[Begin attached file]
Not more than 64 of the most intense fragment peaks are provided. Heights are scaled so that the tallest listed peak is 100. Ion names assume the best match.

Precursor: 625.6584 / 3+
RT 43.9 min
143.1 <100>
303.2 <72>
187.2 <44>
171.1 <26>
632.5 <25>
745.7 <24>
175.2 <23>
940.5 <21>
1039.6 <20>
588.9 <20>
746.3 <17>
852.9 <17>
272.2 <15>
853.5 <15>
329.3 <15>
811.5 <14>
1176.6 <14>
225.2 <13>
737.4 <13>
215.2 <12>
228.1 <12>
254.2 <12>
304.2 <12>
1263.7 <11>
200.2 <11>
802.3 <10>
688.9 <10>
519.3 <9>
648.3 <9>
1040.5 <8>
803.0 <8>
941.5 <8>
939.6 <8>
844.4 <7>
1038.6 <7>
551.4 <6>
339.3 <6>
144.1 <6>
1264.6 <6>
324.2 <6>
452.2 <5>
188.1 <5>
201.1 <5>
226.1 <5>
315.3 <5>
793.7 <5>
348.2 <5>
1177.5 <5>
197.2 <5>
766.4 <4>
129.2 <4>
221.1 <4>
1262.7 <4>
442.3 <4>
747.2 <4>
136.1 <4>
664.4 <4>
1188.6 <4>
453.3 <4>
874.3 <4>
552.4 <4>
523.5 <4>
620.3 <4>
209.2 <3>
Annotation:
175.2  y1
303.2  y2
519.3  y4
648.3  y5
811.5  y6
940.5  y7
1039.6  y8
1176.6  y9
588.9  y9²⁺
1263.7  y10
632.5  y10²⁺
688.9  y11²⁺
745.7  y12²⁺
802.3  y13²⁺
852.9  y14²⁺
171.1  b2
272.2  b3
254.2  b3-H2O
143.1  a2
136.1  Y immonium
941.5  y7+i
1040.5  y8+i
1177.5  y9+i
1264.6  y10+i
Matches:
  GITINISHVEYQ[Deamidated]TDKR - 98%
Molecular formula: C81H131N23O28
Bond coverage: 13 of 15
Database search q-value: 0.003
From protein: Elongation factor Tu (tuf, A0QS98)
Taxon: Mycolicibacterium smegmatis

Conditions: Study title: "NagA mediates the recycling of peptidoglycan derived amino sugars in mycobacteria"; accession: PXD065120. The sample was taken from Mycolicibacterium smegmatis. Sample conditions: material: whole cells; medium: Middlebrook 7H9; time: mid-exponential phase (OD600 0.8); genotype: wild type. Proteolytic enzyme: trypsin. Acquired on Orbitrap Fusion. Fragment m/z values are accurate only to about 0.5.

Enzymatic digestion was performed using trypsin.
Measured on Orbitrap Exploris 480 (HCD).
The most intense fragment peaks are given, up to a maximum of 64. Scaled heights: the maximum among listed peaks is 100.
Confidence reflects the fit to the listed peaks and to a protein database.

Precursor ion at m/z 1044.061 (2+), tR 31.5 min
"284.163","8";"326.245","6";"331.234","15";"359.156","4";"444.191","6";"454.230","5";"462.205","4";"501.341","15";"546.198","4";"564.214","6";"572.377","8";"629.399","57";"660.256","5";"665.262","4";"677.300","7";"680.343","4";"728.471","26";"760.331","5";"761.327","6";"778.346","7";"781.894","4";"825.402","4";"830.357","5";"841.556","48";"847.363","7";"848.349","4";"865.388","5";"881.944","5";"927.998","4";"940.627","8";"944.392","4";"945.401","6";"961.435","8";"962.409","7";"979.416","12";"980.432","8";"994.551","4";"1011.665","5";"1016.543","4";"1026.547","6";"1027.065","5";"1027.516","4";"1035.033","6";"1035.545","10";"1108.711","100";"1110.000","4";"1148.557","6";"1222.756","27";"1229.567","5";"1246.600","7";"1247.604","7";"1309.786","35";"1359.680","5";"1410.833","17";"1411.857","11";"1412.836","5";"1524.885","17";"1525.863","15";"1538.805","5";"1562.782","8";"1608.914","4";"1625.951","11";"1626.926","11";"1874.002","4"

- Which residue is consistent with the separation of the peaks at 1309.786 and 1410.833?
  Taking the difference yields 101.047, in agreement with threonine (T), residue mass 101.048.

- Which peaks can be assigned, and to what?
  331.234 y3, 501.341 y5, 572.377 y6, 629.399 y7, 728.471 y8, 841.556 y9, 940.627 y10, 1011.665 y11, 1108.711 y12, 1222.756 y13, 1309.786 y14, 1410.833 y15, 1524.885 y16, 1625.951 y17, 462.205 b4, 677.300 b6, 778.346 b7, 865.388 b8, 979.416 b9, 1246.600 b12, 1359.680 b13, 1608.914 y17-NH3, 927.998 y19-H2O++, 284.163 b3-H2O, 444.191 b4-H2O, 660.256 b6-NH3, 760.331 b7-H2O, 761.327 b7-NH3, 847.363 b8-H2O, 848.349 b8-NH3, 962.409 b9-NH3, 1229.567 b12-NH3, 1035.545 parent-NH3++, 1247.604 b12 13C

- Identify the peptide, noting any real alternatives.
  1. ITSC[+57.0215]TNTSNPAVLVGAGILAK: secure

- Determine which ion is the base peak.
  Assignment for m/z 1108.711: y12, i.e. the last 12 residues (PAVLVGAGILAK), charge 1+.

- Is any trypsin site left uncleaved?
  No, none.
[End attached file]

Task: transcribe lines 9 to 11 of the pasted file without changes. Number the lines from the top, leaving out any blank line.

745.7 <24>
175.2 <23>
940.5 <21>